A recent study found that ixazomib was associated with better progression-free survival versus a placebo in multiple myeloma regardless of cytogenetic risk status.
For patients with multiple myeloma (MM), certain cytogenic abnormalities (CAs) are associated with worse prognosis, but treatment with proteasome inhibitors (PIs) such as ixazomib (Ninlaro, Takeda) seems to benefit patients even when high-risk CAs are present. A study published in Blood Cancer Journal found that regardless of cytogenetic status, ixazomib was associated with better progression-free survival (PFS) versus a placebo in MM patients.
In recent decades, treatments such as immunomodulatory imide drugs, anti-CD38 antibodies, and PIs have improved outcomes for patients with MM, but various prognostic factors impact survival. Cytogenetic risk is one factor with prognostic indications, with certain CAs noted in the International Myeloma Working Group (IMWG) 2016 definition of high-risk cytogenetics. Deletion of chromosome 17p (del[17p]); translocation between chromosomes 4 and 14 (t[4;14]); translocation between chromosomes 14 and 16 (t[14;16]); and amplification of 1q21 (amp1q21) and aside from amp1q21 are all CAs associated with poor prognosis.
Prior phase 3 studies of ixazomib within a combination regimen or alone versus a placebo in MM, have found ixazomib, an oral PI, to benefit patients with high-risk CAs. The new study aimed to assess the PFS benefit of ixazomib versus a placebo in patients with CAs that are considered high-risk.
A total of 2247 patients were included in the study. Data from the TOURMALINE-MM1 and TOURMALINE-MM2 studies included results of ixazomib plus lenalidomide-dexamethasone (Rd) versus placebo-Rd. The TOURMALINE-MM3 and TOURMALINE-MM4 studies examined ixazomib versus a placebo. Patients in the pooled analysis were stratified by the presence of CAs.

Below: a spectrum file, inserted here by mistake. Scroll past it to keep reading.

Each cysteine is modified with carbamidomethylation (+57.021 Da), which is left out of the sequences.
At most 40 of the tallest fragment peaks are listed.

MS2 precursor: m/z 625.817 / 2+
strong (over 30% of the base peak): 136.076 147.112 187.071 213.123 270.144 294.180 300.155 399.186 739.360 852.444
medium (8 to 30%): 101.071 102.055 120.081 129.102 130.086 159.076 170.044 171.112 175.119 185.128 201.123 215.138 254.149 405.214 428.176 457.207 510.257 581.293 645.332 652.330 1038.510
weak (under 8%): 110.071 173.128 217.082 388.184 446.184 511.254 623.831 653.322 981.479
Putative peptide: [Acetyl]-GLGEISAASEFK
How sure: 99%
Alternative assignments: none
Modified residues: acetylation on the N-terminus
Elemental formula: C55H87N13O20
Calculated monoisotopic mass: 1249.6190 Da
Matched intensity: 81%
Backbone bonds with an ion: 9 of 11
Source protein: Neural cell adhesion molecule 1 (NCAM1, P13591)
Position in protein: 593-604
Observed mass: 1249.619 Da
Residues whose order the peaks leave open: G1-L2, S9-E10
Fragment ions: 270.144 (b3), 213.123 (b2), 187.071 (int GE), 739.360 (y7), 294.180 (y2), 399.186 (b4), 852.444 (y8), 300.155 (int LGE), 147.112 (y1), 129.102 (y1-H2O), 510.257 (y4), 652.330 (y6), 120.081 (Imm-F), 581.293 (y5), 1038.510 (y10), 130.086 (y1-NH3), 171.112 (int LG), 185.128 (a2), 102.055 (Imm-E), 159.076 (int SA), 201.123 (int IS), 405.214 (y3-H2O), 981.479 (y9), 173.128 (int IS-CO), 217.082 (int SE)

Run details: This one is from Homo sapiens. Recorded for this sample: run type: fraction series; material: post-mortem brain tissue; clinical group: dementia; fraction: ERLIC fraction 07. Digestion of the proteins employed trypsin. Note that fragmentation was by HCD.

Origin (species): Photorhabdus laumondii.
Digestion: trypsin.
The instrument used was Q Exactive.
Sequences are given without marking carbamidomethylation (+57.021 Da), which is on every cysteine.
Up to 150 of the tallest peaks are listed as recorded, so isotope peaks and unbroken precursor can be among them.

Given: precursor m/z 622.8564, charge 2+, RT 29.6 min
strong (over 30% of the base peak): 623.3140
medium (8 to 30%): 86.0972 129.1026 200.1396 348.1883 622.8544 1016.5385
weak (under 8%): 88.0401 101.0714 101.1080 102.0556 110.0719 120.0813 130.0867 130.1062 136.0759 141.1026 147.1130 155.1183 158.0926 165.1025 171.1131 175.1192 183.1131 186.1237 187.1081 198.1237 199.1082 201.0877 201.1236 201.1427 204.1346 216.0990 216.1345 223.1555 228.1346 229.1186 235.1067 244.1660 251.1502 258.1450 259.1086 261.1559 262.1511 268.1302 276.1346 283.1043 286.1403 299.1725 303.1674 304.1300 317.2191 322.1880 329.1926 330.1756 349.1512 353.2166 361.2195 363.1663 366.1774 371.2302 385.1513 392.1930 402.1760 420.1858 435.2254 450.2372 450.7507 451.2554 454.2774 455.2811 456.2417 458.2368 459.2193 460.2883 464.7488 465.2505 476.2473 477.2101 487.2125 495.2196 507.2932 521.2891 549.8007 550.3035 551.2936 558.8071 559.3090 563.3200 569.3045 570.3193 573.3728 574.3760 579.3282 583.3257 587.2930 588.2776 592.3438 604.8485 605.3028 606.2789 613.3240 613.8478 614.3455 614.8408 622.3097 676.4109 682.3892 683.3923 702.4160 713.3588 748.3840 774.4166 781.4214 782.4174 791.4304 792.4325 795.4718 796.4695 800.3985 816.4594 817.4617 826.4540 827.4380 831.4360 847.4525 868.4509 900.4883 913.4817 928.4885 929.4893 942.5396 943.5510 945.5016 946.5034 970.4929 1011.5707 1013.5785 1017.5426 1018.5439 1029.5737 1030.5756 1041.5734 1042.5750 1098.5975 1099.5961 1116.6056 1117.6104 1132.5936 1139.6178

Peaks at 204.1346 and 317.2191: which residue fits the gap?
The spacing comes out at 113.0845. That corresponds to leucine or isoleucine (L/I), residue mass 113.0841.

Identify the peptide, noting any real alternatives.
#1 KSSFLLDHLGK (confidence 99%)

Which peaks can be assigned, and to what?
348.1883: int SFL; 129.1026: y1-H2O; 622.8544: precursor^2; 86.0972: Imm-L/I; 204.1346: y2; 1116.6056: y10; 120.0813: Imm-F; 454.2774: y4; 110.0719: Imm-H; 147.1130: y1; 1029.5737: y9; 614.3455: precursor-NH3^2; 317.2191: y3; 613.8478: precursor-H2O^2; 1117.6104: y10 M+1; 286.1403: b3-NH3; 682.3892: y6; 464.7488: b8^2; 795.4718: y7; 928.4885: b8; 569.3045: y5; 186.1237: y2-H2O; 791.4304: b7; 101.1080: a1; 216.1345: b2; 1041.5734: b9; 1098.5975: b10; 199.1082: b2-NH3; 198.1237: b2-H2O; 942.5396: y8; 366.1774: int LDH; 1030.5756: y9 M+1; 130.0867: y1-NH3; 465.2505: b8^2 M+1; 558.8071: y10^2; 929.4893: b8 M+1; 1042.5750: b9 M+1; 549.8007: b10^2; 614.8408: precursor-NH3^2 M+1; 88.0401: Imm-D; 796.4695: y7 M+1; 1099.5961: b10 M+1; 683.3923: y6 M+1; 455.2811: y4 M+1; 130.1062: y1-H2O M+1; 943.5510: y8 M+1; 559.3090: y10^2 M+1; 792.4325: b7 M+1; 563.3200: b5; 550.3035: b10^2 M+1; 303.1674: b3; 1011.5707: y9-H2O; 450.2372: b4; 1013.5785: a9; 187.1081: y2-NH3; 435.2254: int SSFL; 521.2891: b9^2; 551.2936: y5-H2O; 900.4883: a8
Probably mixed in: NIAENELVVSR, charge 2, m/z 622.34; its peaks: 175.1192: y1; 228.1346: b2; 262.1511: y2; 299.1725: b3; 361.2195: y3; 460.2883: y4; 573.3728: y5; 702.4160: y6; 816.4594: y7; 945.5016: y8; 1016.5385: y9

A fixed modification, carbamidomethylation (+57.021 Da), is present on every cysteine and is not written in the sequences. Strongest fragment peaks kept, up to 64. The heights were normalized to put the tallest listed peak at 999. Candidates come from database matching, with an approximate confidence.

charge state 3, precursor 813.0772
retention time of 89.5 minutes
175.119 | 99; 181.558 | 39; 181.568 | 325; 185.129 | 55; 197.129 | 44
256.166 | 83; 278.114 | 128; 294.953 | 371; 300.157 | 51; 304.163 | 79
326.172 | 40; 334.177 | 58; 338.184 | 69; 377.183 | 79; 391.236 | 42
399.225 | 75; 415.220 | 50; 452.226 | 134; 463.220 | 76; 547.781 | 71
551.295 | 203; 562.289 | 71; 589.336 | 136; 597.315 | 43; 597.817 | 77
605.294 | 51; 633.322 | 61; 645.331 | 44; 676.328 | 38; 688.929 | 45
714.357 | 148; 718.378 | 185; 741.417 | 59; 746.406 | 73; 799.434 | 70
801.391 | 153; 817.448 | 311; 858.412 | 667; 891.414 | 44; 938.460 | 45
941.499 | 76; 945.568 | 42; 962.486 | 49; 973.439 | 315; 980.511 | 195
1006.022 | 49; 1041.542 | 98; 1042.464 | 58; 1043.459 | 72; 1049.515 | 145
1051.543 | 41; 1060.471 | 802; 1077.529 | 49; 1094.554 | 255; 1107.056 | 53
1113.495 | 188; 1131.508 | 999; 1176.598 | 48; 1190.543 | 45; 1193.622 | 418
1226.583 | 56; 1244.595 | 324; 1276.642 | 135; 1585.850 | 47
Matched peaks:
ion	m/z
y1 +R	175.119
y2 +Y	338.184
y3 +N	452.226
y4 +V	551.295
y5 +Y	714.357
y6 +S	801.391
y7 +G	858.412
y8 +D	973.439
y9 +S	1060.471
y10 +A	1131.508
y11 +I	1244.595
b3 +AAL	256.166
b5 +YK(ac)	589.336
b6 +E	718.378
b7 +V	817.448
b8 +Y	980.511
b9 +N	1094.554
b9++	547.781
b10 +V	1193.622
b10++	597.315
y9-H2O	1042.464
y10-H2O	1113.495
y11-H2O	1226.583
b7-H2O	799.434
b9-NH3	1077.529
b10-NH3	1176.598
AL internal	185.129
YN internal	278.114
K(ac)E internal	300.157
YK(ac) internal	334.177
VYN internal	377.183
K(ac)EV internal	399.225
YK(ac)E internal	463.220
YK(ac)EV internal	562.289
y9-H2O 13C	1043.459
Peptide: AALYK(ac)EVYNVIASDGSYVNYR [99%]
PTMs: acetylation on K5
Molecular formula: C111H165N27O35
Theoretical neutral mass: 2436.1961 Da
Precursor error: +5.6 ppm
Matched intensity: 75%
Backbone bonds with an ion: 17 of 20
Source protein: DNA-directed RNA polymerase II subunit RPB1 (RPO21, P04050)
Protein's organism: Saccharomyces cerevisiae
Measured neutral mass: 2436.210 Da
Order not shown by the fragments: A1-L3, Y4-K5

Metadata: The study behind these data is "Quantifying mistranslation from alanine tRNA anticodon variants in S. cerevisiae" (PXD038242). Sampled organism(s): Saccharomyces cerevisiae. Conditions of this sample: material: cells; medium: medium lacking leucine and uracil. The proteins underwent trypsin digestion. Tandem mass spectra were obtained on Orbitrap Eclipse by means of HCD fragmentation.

The pooled median follow-up was 25.6 months, and the hazard ratio (HR) for PFS with ixazomib versus the placebo regimens in high-risk patients was 0.74 (median PFS [mPFS] of 17.8 versus 13.2 months), and 0.70 (mPFS of 26.3 versus 17.6 months) in patients without high-risk CAs. High-risk was defined as having del(17p) and/or t(4;14) and/or t(14;16).
Individuals who had 1 or more high-risk CA and/or amp1q21 were considered “expanded high-risk” patients. In expanded-risk patients, the HR was 0.75 (mPFS of 18.1 versus 14.1 months), and the HR was 0.71 (mPFS of 36.1 versus 21.4 months) in standard-risk patients.
In patients with t(4;14), the hazard ratio on ixazomib versus placebo was 0.68 (mPFS of 22.4 vs 13.2 months). The HR for patients with amp1q21 was 0.77 (mPFS of 18.8 vs 14.5 months). The results suggest that ixazomib may provide greater PFS benefits for patients with these cytogenetic traits.
Overall, ixazomib was beneficial regardless of CA status in the pooled analysis, and the PFS benefits were similar regardless of cytogenetic risk factors in this cohort. These data are in line with previous findings.
Still, the study authors suggest prioritizing individual patient characteristics and responses to therapy during treatment for MM.
“Although identification of certain cytogenetic abnormalities has guided stratification of high-risk patients and helped to characterize prognosis, not all patients with high-risk cytogenetic abnormalities exhibit the same response to therapy, and the efficacy of available treatment options varies according to the presence of particular cytogenetic abnormalities,” the authors wrote. “Accordingly, treatment decisions should be based on individual cytogenetic data.”
Chng WJ, Lonial S, Morgan GJ, et al. A pooled analysis of outcomes according to cytogenetic abnormalities in patients receiving ixazomib- vs placebo-based therapy for multiple myeloma. Blood Cancer J. Published online January 12, 2023. doi:10.1038/s41408-022-00768-5